TBP: What made you interested in presenting at Think Big Kansas City?
Tamara: It has such a strong presence in the Kansas City entrepreneurship and business community and it’s a very well organized event. When you put those two things together it makes for a great conference. I think that it’s a great opportunity to meet new people and become part of the growing tribe of people in the Kansas City area that are committed to entrepreneurial excellence.
TBP: What are you looking forward to most at Think Big Kansas City 2011?
Tamara: Meeting new people and learning and teaching. I am excited about the potential of knowledge exchange and skill-building. I think the idea of catalyzing growth for myself and for other people in attendance. And to be honest, also introducing my own new business. I’m starting a creative consultancy so this is the first time that I’ll be going public with that. I am hoping that this conference will bring a lot of value to the Kansas City business and entrepreneurship community. It’s a fun even to be in the teacher role but also in the student role.
TBP: What are you planning to present at Think Big Kansas City 2011?
Tamara: It’s experiential and interactive and I will be talking about tools for creative thinking that people can immediately apply when they go back to their organizations. People think that creativity takes a lot of effort, but the point of my workshop is for people to recognize that in less than 60 minutes there’s a ton of things you can do to promote and generate creative thinking in an organization. So, in 60 minutes we are going to go through a number of activities that attendees will experience first-hand and then also afterwards we are going to de-brief so that they get tips on how to facilitate those activities. Anyone who attends the session should prepare to become a creative catalyst for their organizations.
TBP: What makes you a good speaker for an entrepreneurship event like Think Big Kansas City?
Tamara: I have been a speaker and a workshop leader at a number of national and international conferences over the years, but usually these conferences relate to product and service design or consumer and design research or innovation and creativity. What’s fun for me is Think Big Kansas City is an amalgam of all of these different disciplines because successful entrepreneurship and business requires skills in all of those areas. I think it’s an interesting coming-together and overlap of these different areas where I have had a conference presence before. Part of it, too, is the idea that since I am starting my own consultancy, I get to come and be a speaker but I also have my own curiosity about entrepreneurship and enterprise creation. So I get to wear both hats.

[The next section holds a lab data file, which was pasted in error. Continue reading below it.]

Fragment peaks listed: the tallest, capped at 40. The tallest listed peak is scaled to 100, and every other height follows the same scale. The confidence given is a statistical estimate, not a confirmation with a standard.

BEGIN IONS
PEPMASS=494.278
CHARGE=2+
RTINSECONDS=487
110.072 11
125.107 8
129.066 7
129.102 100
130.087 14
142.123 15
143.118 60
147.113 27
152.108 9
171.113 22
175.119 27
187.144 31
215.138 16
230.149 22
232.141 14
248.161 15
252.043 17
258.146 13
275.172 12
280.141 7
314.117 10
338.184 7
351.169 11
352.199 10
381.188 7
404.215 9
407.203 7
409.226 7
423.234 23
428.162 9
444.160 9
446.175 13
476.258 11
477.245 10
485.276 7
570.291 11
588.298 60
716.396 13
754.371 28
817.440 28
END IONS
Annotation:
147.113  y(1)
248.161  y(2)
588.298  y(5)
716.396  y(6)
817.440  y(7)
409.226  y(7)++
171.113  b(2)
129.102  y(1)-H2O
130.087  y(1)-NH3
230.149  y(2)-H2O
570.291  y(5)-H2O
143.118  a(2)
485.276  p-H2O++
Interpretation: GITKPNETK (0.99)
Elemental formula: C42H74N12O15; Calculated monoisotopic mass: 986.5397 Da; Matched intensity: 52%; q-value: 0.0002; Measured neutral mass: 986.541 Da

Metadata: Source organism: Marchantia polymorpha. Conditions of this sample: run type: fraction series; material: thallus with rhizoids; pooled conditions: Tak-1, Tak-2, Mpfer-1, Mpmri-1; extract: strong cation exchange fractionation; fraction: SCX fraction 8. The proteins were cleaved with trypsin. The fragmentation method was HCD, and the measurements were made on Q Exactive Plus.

TBP: What three things will people leave your presentation with?
Tamara: Knowledge and vocabulary for discussing creative thinking as it relates to business. Also, clarity about what learnable and teachable skills and capabilities comprise creative intelligence. And, actual practice with various tools for creative thinking that they can use immediately.
TBP: Why is entrepreneurship so important to bring to Kansas City or to the Midwest?
Tamara: The entrepreneurship community is new for me, but it’s intriguing because it’s an investment in the future of our city and our region. I think about other cities and what sets great cities apart from the others on the map is how receptive they are to the new and the up-and-coming. Some of the best places to live right now—and I think Kansas City is included in there—are the places that have rising creative classes so there are a lot of fertile opportunities where people want to go to launch their big ideas and contribute to the great conversation about the future. I feel like the Midwest right now and Kansas City in particular is like a hidden gem—we attract big players but we are also very good at nurturing home-grown talent. We are doing a great job of fostering that. Think Big is great because it’s another way of nurturing that home-grown talent and the entrepreneurial community before everyone else comes in and realizes how great of a place it is to do that.
TBP: What’s the one piece of advice that you would give a potential entrepreneur?
Tamara: If it’s not fun, don’t do it. If you’re not having fun with what you’re doing from the beginning, then you are setting yourself for a long journey. If it doesn’t feel like play, then find something else. If you’re undertaking launching your own enterprise and it’s something you’re going to pour your heart and your soul and your life and your time into then it ought to be something that you love doing.
TBP: What are you interested in seeing at Think Big Kansas City this year?
Tamara: One is I’m looking forward to hearing from Adam Coomes with Infegy. I think he is going to have some great lessons about research and innovation and social media. I’m also intrigued about their company culture. They seem to have a pretty passionate creative company culture so I’m curious to see their formula for creative success. I am also looking forward to Pitch Big: Shark Tank Style. It will be great learning and delicious entertainment.
TBP: How do you Think Big?
Tamara: I am a compulsive, divergent thinker so I’m always asking myself, ‘what might be all the ways to...’ and generating lots and lots of options. I have no trouble thinking big. Right now I’m thinking big about my new consultancy. I’m thinking big about summer class and teaching at KU to help bring design and creativity to K-12 kids. I’m also thinking very, very big way down the road about a life-long dream I have of opening a sustainable creativity campus near the Kansas City area that will be a resource for business and schools. That’s the big thinking!
Interview conducted by Allison Way.